She wounded lies in a most crazy state,
With water in her hold at least six feet—
To give them hopes, she should at any rate
Have had a helm and binnacle—I repeat,
That none who saw that craft could doubt her fate:
Four days she drove towards Africa, and hit
At last upon a sunken rock, and—split.†
Then all was wreck—and as she thump’d the ground
Some were washed overboard; and then a few,
Struck by the spars, went down;‡ with gurgling sound
Others gave up the ghost—till all the crew
Were in those eddying whirlpools sucked and drown’d:
Ermenigilda, must thee swallow too
The merciless wave? to save thee was there none?—
Sole author of those ills escaped—our Don!
Like Juan, Don Equatio—
With force of arms, for a stout swimmer, he
Touched land, and climbed the beach, and wildly stared
Upon a desert heaped with hills of sand—
A parched, inhospitable, barren strand.
* * * *
Covered with foam—naked almost—to stand
Scarce able, or to move without a groan—
He stretched his listless length along the sand,
And on a fragment, with rank grass o’ergrown,
Torn from a mass that towered above the strand.
Leans his o’erlaboured arm, itself like stone—
And fixes on the ground his gloomy eyes,
Whilst agonising thoughts on thoughts arise.
After a soliloquy, and some moral reflections—
Amid the scattered things that on the breast
Of the swoln surf come lifted by the tide,
Lay high and dry upon the beach a chest,
With key atop; he opened it and spied
Nails, hammers, saw, an adze—among the rest
A pair of scissors, and a knife, beside
Divers other tools and instruments, that were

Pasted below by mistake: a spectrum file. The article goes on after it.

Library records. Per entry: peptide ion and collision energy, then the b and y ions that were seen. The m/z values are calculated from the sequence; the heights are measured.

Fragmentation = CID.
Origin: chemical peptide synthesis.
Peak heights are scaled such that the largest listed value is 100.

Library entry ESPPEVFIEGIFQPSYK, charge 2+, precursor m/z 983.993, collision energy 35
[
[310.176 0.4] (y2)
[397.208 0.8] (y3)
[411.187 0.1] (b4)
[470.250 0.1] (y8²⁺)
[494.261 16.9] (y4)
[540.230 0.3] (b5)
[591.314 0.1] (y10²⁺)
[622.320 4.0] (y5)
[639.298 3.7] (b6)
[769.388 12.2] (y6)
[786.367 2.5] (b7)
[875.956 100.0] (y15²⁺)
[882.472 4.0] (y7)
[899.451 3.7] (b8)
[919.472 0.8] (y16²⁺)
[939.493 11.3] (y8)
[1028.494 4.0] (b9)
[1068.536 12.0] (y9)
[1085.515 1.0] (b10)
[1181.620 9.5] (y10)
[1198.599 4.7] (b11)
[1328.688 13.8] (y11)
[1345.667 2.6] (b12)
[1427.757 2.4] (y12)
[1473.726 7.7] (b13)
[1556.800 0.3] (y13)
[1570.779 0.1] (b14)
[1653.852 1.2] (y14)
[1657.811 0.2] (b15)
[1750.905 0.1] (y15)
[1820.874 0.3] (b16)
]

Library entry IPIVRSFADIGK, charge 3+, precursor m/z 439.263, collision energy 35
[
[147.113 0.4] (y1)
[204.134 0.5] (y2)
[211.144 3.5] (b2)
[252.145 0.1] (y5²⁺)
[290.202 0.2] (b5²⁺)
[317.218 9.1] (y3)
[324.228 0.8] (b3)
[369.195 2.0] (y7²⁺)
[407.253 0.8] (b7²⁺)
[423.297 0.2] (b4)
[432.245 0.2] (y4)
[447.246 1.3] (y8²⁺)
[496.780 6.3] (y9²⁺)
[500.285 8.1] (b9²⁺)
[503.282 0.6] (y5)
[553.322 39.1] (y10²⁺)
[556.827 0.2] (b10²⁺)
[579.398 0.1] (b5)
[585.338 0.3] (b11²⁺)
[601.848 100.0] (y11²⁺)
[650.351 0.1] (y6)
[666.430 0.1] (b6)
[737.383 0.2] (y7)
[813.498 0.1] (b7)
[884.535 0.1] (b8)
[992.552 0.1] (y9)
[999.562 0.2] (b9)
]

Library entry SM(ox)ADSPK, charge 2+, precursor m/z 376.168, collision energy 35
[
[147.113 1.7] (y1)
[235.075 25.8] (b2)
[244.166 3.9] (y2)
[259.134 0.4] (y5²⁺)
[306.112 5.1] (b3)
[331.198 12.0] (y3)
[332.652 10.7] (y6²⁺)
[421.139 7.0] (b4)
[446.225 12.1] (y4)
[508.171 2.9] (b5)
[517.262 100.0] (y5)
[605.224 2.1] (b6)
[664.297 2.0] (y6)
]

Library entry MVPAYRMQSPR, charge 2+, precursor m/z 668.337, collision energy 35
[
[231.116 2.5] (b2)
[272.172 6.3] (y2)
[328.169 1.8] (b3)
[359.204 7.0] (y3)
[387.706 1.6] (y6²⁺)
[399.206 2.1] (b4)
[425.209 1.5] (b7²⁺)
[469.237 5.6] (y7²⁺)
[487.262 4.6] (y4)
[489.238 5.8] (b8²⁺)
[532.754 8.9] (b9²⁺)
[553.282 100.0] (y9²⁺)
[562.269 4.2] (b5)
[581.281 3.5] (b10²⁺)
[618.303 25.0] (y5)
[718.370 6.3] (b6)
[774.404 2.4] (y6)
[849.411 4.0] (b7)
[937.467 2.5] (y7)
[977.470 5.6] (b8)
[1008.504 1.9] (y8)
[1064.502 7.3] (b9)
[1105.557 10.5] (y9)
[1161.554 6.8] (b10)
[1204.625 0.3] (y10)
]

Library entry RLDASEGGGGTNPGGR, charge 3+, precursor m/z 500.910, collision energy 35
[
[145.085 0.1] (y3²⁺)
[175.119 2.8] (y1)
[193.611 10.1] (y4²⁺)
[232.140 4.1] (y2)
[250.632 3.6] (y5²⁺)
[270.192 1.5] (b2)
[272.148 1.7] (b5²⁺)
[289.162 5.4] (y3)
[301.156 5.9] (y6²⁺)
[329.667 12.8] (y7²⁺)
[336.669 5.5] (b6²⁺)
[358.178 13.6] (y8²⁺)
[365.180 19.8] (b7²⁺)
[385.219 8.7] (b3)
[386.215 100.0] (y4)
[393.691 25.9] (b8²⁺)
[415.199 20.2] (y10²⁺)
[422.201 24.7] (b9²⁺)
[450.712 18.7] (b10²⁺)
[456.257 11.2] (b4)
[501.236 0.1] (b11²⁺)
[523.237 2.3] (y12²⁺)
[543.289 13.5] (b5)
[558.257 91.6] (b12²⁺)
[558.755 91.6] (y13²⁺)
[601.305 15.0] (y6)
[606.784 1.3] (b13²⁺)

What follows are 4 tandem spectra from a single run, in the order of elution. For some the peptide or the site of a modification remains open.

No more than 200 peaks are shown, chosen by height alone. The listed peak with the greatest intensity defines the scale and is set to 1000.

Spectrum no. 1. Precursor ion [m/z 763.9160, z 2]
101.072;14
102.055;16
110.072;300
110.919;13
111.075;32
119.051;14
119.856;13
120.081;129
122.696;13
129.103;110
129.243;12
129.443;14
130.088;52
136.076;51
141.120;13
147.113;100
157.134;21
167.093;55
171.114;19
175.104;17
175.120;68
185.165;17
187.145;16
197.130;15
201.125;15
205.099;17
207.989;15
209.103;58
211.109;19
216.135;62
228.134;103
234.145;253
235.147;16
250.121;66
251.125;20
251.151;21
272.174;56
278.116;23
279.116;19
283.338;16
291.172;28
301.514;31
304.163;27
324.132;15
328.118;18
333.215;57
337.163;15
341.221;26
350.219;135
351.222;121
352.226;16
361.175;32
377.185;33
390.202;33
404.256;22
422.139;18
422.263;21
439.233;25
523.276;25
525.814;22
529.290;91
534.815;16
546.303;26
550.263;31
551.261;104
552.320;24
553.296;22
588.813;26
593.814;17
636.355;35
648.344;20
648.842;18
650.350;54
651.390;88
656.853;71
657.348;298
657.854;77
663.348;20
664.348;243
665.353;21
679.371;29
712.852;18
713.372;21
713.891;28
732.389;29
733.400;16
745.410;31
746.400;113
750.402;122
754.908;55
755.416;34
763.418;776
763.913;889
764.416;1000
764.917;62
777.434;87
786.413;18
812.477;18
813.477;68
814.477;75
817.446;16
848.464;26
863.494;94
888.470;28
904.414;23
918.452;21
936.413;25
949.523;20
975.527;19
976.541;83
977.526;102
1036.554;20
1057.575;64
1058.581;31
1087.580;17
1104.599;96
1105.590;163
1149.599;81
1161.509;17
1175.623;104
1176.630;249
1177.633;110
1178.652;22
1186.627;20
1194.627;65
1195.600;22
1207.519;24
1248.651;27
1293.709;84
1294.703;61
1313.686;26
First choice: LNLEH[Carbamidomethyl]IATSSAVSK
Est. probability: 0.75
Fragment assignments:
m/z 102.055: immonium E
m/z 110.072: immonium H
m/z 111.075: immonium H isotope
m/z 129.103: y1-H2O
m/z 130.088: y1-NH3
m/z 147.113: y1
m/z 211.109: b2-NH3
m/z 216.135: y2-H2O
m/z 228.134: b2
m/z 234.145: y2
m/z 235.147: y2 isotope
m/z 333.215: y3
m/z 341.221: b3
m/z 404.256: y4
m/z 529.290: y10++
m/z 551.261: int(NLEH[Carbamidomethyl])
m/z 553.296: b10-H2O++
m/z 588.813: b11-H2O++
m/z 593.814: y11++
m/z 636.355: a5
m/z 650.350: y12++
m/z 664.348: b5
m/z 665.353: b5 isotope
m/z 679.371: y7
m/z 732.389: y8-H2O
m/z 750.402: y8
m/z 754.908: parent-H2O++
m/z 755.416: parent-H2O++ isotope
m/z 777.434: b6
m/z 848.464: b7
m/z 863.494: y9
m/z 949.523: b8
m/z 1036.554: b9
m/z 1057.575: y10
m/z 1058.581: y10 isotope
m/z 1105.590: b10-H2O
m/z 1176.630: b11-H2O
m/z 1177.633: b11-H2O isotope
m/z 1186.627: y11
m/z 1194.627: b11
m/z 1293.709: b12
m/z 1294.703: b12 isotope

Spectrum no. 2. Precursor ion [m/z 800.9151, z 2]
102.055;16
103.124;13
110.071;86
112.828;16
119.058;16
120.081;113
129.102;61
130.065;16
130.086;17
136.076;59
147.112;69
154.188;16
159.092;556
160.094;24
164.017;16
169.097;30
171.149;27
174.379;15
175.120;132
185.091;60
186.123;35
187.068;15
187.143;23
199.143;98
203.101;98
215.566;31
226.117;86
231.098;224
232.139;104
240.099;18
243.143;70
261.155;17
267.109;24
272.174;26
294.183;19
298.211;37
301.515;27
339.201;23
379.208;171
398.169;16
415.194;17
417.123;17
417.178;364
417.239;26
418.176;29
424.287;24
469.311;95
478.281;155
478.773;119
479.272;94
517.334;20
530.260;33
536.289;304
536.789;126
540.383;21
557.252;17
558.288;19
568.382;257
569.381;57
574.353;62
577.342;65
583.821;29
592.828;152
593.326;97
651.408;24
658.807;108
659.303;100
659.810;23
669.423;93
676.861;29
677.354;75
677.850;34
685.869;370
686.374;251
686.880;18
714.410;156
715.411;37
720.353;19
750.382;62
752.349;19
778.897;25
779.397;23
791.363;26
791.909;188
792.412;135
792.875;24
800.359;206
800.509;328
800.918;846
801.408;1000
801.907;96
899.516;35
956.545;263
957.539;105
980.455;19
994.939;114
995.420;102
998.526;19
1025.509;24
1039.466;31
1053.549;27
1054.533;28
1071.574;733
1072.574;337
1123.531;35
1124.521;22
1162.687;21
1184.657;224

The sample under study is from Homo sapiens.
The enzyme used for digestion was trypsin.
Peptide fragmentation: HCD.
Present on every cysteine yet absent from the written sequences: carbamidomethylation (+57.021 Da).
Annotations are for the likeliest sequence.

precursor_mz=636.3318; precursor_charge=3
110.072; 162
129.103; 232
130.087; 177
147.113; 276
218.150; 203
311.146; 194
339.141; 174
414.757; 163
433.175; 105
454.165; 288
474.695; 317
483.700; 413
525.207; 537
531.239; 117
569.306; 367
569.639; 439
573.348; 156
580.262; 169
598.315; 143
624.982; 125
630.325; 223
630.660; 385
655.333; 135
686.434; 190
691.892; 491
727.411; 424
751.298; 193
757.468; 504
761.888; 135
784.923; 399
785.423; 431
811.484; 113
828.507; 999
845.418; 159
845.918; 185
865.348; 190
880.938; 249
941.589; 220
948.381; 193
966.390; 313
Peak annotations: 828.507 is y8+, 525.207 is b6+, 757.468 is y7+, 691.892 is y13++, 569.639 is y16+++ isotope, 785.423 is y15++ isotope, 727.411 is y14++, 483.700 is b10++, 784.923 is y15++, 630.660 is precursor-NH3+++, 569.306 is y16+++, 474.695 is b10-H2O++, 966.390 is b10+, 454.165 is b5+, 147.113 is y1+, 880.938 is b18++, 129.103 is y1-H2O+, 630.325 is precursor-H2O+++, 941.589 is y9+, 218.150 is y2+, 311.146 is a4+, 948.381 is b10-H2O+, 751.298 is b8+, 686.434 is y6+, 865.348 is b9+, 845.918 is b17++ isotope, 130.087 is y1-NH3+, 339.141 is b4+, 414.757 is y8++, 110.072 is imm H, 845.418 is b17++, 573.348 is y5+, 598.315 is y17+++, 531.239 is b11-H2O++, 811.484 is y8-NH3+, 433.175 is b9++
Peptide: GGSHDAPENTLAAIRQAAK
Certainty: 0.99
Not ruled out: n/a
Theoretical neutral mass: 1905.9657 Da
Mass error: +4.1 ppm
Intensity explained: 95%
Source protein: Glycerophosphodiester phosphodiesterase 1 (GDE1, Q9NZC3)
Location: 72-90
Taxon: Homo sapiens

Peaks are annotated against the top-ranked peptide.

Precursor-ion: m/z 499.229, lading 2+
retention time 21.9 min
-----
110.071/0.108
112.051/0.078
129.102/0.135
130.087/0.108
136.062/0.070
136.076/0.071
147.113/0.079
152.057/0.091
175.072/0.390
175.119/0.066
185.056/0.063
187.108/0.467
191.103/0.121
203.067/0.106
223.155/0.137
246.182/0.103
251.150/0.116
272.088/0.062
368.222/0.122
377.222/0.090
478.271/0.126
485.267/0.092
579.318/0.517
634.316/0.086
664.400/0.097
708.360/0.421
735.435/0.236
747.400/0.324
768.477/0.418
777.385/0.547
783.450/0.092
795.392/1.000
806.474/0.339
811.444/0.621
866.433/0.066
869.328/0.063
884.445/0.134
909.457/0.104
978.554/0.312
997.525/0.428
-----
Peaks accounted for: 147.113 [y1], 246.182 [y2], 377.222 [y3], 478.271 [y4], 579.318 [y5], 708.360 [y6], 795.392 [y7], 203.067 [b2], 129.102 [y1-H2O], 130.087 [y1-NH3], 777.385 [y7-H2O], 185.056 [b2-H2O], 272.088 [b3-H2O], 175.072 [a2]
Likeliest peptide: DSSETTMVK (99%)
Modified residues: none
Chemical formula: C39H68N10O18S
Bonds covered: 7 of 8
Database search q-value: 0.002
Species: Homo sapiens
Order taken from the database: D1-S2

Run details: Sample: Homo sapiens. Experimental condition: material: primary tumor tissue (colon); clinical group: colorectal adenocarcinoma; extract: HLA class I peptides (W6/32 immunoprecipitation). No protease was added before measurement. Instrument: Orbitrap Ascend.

The property once of the ship’s carpenter.
Then more attentively he looks around,
And undulating on the billow sees
A bundle, runs, draws it to shore, and found
Two shirts, a jacket, shoes, and, more than these,
A cloak, hard by, a barrel, iron-bound,
And in it biscuit, and dried fruits, and cheese—
“O! holy Providence, I thank you! never,”
Exclaimed the knight, “shall I forget this favour.”
From the Calzoni Ricamati I shall only give three or four stanzas. It is to be recollected that the heroine is a Dutch brewer’s wife, and that the tale is written in a strain of low humour throughout. The husband and his pot-companions have been discovered in a drinking scene not unworthy of Teniers—and at length—
Night was far spent, when skin-full every smoker
Goes yawning, muttering, stuttering, as best able,
And reeling home, scarce one can find the knocker;
But not so Peter, who (it is no wonder
That he was in the wind) knocked loud as thunder.
Judith, poor little love! (It needs no fiction
Of mine to call the accident most distressing),
Prays Boxton, in her eloquent affliction,
To start at once—the case indeed was pressing—
And stows him in a press of a description
By no means pleasant;—not think first of dressing!—
It was pitch dark!—however great the terror.
My readers haply deem it a strange error.
All slip-shod as she was, and though the season
Was cold, in her chemise Judith descended
The steps, and oped the door, and asked the occasion
Of his return, and how so soon had ended
That journey? Peter deigned to give no reason,
Staggered up stairs, undressed himself, extended
His porpoise body on the bed,—scarce in it,
He snored like any porker in a minute.
But Judith’s heart did neither sleep nor slumber
Inquietude, instead, and fear and trouble
Roused straying thoughts, nor least so of the number.
The thought that her dear lord is there—but double,
In chest, with things I need not mention—lumber;
If that rough bear should wake, as might the cub well!—
It was a case to puzzle a tactician—
Some bold and prompt manœuvre, or perdition!
But one who knows the world must know what ample
Expedients throng in woman’s brains, and no man
But may adduce example on example.
To prove the ingenuity of woman;
Trust me (for I have had full many a sample),
Although, indeed, their peril was not common.
Some stratagem or other she’ll discover,
To save herself and extricate her lover.
† “Spezzo.”
* Δεοες ατ οφθαλμαυ χαι τε νοημα μαθειν.
A passage that proves this science was not unknown to the Greeks.